Oscar De La Hoya Thinks Floyd Mayweather Is “Bad For Boxing,” Calls For Mayweather-McGregor Boycott

Lead Photo: Floyd Mayweather Jr. and Conor McGregor come face to face during their Press Tour in London. Photo by Matthew Lewis/Getty Images.
Floyd Mayweather Jr. and Conor McGregor come face to face during their Press Tour in London. Photo by Matthew Lewis/Getty Images.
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As Floyd Mayweather gears up for his highly anticipated (and highly controversial) bout with Conor McGregor, he’s had to contend with backlash from boxing purists who are not all about the spectacle. No one has been more vocal than boxing legend–and current promoter–Oscar De La Hoya, who has spoken out against the fight numerous times in the last few months.

Speaking with USA Today’s Martin Rogers this week, De La Hoya explained why he’s been critical of the August 26th bout, and of Mayweather specifically. “I personally think as a promoter, (Mayweather) has not been good for boxing,” he said. “Because fighters now are thinking all about business and not thinking about the fight. And not thinking about the fans.” He goes on to criticize Floyd’s ultra-defensive style, calling it “not my cup of tea” and stating that he believes that “people pay their hard-earned money to buy a ticket and want to be entertained, not by dancing around and not getting hit.”

De La Hoya has been obviously offended that fans have gravitated so heavily to Mayweather and McGregor’s showy psuedo-fight, rather than appreciating the upcoming pound-for-pound masterpiece that should be Canelo Álvarez vs. Gennady Golovkin. De La Hoya’s Golden Boy Promotions has found it difficult to generate the necessary buzz for his fight in contrast with the outlandish press conferences that McGregor and Mayweather have put on.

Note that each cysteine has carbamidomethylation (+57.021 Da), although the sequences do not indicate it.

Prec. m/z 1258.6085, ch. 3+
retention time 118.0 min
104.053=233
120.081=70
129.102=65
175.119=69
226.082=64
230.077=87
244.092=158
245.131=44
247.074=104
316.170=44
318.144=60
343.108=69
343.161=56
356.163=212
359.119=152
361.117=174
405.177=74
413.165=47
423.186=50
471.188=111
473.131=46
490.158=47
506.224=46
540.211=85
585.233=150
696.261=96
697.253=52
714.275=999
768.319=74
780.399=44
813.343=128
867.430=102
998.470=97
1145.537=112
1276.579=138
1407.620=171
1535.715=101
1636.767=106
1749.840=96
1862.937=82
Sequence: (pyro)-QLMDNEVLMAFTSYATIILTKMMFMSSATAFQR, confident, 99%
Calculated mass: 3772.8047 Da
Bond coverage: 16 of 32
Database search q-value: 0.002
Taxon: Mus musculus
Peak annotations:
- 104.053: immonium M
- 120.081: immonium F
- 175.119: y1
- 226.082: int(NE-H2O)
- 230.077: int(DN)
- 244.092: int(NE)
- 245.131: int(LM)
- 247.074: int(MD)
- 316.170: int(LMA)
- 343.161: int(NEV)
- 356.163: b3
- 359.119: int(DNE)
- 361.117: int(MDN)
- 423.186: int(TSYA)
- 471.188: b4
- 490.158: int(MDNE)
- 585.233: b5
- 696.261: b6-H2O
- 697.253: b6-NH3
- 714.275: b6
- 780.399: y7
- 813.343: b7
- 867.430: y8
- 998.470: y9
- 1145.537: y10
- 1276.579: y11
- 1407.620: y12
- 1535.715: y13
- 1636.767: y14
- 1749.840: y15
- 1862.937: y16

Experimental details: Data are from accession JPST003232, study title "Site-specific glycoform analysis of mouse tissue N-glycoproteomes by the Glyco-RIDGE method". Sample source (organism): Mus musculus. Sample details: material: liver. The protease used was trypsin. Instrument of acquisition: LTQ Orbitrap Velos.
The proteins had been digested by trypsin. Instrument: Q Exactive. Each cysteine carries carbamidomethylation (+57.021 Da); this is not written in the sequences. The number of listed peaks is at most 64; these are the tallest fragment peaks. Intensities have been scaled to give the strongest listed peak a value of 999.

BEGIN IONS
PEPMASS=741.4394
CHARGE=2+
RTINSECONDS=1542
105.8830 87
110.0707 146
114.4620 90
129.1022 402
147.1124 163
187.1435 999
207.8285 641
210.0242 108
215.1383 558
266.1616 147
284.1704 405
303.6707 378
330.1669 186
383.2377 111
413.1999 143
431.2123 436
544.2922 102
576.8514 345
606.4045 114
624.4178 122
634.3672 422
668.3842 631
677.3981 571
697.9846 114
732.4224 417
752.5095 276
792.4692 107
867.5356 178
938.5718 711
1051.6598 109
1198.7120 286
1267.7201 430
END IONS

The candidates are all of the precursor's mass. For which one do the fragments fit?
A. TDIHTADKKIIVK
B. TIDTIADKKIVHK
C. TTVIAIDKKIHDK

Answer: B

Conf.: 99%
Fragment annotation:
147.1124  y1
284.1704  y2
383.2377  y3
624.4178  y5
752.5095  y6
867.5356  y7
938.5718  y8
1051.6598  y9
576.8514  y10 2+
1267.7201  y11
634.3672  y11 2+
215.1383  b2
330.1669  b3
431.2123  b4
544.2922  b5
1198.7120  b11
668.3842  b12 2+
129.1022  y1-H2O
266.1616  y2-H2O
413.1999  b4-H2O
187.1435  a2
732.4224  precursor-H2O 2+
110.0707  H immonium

De La Hoya even took the time to write an open letter back in May, calling on boxing fans to boycott the Mayweather-McGregor fight before it had even been announced. In the letter, De La Hoya said: “Floyd’s and Conor’s motivation is clear. It’s money. In fact, they don’t even pretend it’s not. But it’s also a lack of consequences for when the fight ends up being the disaster that is predicted. After this fight, neither of them will need us anymore. Floyd will go back to retirement — presumably for good this time with another nine-figure paycheck — and Conor will go back to the UFC.”

It’s clear that the Mexican boxing legend wants the focus to be back on the fighting and not on all the antics surrounding. He has a long battle ahead if he hopes to stop this fight’s momentum, because the buzz–positive and negative–is at an all-time high following the press tour earlier this month.

The Golden Boy might also have a personal reason for his distaste: In 2007, Mayweather defeated De La Hoya in what was, at the time, the most lucrative boxing match ever; that fight garnered 2.4 million pay-per-view buys and $136 million in revenue. Speaking to TMZ Sports this week, De La Hoya joked that if he couldn’t beat Mayweather, McGregor has no chance: “You think that Conor McGregor, in my prime, is better than me?”